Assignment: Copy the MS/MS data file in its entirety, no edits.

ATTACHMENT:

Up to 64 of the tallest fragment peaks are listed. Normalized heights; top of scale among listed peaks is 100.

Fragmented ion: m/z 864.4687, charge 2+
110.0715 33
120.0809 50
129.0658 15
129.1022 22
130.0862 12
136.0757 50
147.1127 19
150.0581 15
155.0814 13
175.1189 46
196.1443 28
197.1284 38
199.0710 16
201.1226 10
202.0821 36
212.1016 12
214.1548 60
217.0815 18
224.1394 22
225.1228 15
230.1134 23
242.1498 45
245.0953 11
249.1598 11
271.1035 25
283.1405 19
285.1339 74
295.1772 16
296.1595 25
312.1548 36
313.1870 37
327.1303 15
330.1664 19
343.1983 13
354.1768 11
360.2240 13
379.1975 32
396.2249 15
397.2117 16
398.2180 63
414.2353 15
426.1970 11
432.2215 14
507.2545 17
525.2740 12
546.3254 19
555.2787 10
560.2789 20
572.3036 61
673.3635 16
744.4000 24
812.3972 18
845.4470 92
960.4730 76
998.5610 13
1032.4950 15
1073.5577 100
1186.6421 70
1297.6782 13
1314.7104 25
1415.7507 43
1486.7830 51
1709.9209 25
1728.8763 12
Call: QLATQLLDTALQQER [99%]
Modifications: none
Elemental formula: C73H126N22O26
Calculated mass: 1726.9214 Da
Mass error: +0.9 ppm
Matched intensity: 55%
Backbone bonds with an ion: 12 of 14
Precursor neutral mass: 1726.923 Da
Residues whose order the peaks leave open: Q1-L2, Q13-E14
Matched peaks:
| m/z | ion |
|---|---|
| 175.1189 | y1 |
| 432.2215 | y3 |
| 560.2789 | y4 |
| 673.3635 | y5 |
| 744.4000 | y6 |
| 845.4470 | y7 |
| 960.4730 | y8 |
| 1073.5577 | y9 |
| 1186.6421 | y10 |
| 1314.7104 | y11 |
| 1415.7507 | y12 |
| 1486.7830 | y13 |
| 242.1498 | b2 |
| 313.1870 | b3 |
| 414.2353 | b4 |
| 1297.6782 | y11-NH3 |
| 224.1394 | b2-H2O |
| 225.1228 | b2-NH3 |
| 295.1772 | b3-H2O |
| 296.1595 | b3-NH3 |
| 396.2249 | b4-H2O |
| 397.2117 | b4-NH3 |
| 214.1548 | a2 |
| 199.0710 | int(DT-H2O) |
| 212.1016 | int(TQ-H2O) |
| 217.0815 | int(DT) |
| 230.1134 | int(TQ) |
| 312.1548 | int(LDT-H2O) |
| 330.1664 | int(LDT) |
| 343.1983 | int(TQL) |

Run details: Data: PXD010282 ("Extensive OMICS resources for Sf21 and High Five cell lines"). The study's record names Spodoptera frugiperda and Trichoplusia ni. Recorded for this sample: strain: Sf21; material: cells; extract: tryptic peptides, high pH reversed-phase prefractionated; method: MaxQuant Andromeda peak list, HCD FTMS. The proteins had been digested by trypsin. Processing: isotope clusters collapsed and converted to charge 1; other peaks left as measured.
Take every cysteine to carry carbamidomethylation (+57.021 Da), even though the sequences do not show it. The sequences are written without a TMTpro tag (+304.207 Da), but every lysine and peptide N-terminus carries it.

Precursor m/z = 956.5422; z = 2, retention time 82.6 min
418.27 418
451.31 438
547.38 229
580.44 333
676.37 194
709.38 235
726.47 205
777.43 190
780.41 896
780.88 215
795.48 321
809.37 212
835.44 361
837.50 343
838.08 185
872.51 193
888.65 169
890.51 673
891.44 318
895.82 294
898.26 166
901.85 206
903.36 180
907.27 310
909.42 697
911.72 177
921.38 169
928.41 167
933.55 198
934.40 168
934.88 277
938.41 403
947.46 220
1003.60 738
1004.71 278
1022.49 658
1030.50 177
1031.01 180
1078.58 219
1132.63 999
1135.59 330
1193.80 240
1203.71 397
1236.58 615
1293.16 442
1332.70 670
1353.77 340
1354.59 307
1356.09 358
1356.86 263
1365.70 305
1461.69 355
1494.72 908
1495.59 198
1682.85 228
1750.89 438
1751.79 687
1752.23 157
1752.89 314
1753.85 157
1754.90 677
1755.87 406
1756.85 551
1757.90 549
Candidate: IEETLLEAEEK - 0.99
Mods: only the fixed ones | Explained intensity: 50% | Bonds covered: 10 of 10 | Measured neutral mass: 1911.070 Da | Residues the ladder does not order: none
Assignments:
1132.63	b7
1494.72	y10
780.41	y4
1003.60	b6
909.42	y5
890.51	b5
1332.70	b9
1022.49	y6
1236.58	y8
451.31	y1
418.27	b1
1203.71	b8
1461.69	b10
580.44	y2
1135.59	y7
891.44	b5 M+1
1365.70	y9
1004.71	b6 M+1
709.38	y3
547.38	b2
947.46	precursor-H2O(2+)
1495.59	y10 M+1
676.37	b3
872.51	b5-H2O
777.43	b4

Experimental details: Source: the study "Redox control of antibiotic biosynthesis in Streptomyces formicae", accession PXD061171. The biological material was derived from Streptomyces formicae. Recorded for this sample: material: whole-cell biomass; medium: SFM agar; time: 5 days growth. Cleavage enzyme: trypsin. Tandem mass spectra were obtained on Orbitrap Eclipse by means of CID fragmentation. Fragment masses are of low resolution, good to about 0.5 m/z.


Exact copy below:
Up to 64 of the tallest fragment peaks are listed. Normalized heights; top of scale among listed peaks is 100.

Fragmented ion: m/z 864.4687, charge 2+
110.0715 33
120.0809 50
129.0658 15
129.1022 22
130.0862 12
136.0757 50
147.1127 19
150.0581 15
155.0814 13
175.1189 46
196.1443 28
197.1284 38
199.0710 16
201.1226 10
202.0821 36
212.1016 12
214.1548 60
217.0815 18
224.1394 22
225.1228 15
230.1134 23
242.1498 45
245.0953 11
249.1598 11
271.1035 25
283.1405 19
285.1339 74
295.1772 16
296.1595 25
312.1548 36
313.1870 37
327.1303 15
330.1664 19
343.1983 13
354.1768 11
360.2240 13
379.1975 32
396.2249 15
397.2117 16
398.2180 63
414.2353 15
426.1970 11
432.2215 14
507.2545 17
525.2740 12
546.3254 19
555.2787 10
560.2789 20
572.3036 61
673.3635 16
744.4000 24
812.3972 18
845.4470 92
960.4730 76
998.5610 13
1032.4950 15
1073.5577 100
1186.6421 70
1297.6782 13
1314.7104 25
1415.7507 43
1486.7830 51
1709.9209 25
1728.8763 12
Call: QLATQLLDTALQQER [99%]
Modifications: none
Elemental formula: C73H126N22O26
Calculated mass: 1726.9214 Da
Mass error: +0.9 ppm
Matched intensity: 55%
Backbone bonds with an ion: 12 of 14
Precursor neutral mass: 1726.923 Da
Residues whose order the peaks leave open: Q1-L2, Q13-E14
Matched peaks:
| m/z | ion |
|---|---|
| 175.1189 | y1 |
| 432.2215 | y3 |
| 560.2789 | y4 |
| 673.3635 | y5 |
| 744.4000 | y6 |
| 845.4470 | y7 |
| 960.4730 | y8 |
| 1073.5577 | y9 |
| 1186.6421 | y10 |
| 1314.7104 | y11 |
| 1415.7507 | y12 |
| 1486.7830 | y13 |
| 242.1498 | b2 |
| 313.1870 | b3 |
| 414.2353 | b4 |
| 1297.6782 | y11-NH3 |
| 224.1394 | b2-H2O |
| 225.1228 | b2-NH3 |
| 295.1772 | b3-H2O |
| 296.1595 | b3-NH3 |
| 396.2249 | b4-H2O |
| 397.2117 | b4-NH3 |
| 214.1548 | a2 |
| 199.0710 | int(DT-H2O) |
| 212.1016 | int(TQ-H2O) |
| 217.0815 | int(DT) |
| 230.1134 | int(TQ) |
| 312.1548 | int(LDT-H2O) |
| 330.1664 | int(LDT) |
| 343.1983 | int(TQL) |

Run details: Data: PXD010282 ("Extensive OMICS resources for Sf21 and High Five cell lines"). The study's record names Spodoptera frugiperda and Trichoplusia ni. Recorded for this sample: strain: Sf21; material: cells; extract: tryptic peptides, high pH reversed-phase prefractionated; method: MaxQuant Andromeda peak list, HCD FTMS. The proteins had been digested by trypsin. Processing: isotope clusters collapsed and converted to charge 1; other peaks left as measured.
Take every cysteine to carry carbamidomethylation (+57.021 Da), even though the sequences do not show it. The sequences are written without a TMTpro tag (+304.207 Da), but every lysine and peptide N-terminus carries it.

Precursor m/z = 956.5422; z = 2, retention time 82.6 min
418.27 418
451.31 438
547.38 229
580.44 333
676.37 194
709.38 235
726.47 205
777.43 190
780.41 896
780.88 215
795.48 321
809.37 212
835.44 361
837.50 343
838.08 185
872.51 193
888.65 169
890.51 673
891.44 318
895.82 294
898.26 166
901.85 206
903.36 180
907.27 310
909.42 697
911.72 177
921.38 169
928.41 167
933.55 198
934.40 168
934.88 277
938.41 403
947.46 220
1003.60 738
1004.71 278
1022.49 658
1030.50 177
1031.01 180
1078.58 219
1132.63 999
1135.59 330
1193.80 240
1203.71 397
1236.58 615
1293.16 442
1332.70 670
1353.77 340
1354.59 307
1356.09 358
1356.86 263
1365.70 305
1461.69 355
1494.72 908
1495.59 198
1682.85 228
1750.89 438
1751.79 687
1752.23 157
1752.89 314
1753.85 157
1754.90 677
1755.87 406
1756.85 551
1757.90 549
Candidate: IEETLLEAEEK - 0.99
Mods: only the fixed ones | Explained intensity: 50% | Bonds covered: 10 of 10 | Measured neutral mass: 1911.070 Da | Residues the ladder does not order: none
Assignments:
1132.63	b7
1494.72	y10
780.41	y4
1003.60	b6
909.42	y5
890.51	b5
1332.70	b9
1022.49	y6
1236.58	y8
451.31	y1
418.27	b1
1203.71	b8
1461.69	b10
580.44	y2
1135.59	y7
891.44	b5 M+1
1365.70	y9
1004.71	b6 M+1
709.38	y3
547.38	b2
947.46	precursor-H2O(2+)
1495.59	y10 M+1
676.37	b3
872.51	b5-H2O
777.43	b4

Experimental details: Source: the study "Redox control of antibiotic biosynthesis in Streptomyces formicae", accession PXD061171. The biological material was derived from Streptomyces formicae. Recorded for this sample: material: whole-cell biomass; medium: SFM agar; time: 5 days growth. Cleavage enzyme: trypsin. Tandem mass spectra were obtained on Orbitrap Eclipse by means of CID fragmentation. Fragment masses are of low resolution, good to about 0.5 m/z.